Teaching is a profession, not a higher calling. I have good lessons and I have lessons that need work. My teaching life is not different than my previous professional life in that teaching, like most careers, requires reflection and updating. I attend professional development workshops, classes, seminars, both on teaching pedagogy but also for English, social justice, and other areas that are germane to instruction. I am not unusual; a colleague has spent the last three years working on her masters in writing instruction. During this time, she developed a sentence workshop that I'm also using. Why? Our school lacks writing instruction books.
Yet a poster on sfgate said schools should no longer be allowed to buy textbooks. How, then, should we teach? Should we continue to create materials out of thin air? Continue to use our take-home pay to buy books that the district cannot or will not purchase?
Textbooks are budgeted and purchased in rotations. Only one department can buy, statewide, each year. Next year is English's turn. What will our graduating scores look like if we are forced to cobble together instruction? Do we want our state to continue to slide in rankings? Schools up and down the state have made in-roads with score results but those will be undone by the proposed budget cuts.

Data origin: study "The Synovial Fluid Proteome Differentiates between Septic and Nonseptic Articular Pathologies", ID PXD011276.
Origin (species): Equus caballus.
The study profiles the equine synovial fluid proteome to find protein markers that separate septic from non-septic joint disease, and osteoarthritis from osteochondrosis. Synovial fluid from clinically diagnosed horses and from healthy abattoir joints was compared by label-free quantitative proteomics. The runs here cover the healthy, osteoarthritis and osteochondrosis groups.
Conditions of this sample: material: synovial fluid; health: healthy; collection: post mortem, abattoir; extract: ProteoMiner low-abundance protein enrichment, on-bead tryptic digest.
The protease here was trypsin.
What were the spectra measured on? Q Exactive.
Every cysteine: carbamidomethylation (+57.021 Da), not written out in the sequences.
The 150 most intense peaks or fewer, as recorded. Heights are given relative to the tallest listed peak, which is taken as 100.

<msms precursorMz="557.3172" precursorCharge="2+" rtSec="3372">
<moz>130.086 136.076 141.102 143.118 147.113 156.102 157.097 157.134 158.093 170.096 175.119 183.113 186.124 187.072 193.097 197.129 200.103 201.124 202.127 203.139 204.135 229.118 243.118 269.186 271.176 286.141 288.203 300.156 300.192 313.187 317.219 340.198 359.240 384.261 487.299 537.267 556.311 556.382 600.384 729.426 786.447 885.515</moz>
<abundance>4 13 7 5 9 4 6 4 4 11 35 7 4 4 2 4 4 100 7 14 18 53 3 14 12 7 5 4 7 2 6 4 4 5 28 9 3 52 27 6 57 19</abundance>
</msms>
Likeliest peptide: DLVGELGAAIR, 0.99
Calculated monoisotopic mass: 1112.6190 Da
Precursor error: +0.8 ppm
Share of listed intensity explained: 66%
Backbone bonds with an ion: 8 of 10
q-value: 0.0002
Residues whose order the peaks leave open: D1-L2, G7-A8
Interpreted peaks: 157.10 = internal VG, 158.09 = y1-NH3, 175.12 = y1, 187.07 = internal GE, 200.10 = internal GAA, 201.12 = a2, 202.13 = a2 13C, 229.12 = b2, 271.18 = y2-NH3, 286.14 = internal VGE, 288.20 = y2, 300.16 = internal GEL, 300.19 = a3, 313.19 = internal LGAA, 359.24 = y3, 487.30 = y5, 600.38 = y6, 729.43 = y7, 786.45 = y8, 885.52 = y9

Here are some numbers to consider:
Up to 100,000 teachers will be out of jobs.
137,000 maintenance workers, office staff, custodians, and food service employees will be reduced.
Arts and music programs will be cut back
Class sizes are expected to grow (statewide) 35%
Reducing per-student spending by $800
(Numbers from The Education Coalition)
These numbers may not make sense to people, after all, what is the big deal if classes increase by 35% or we reduce per-student spending. Per-student spending includes everything from construction to materials. In a school of 1,000 kids, that's $800,000 cut from the budget. Now, increase the class size. A class of 33 would swell, as I mentioned earlier, to 38-42 students at best. Less money, bigger classes, fewer materials.
The cuts would decimate public schools.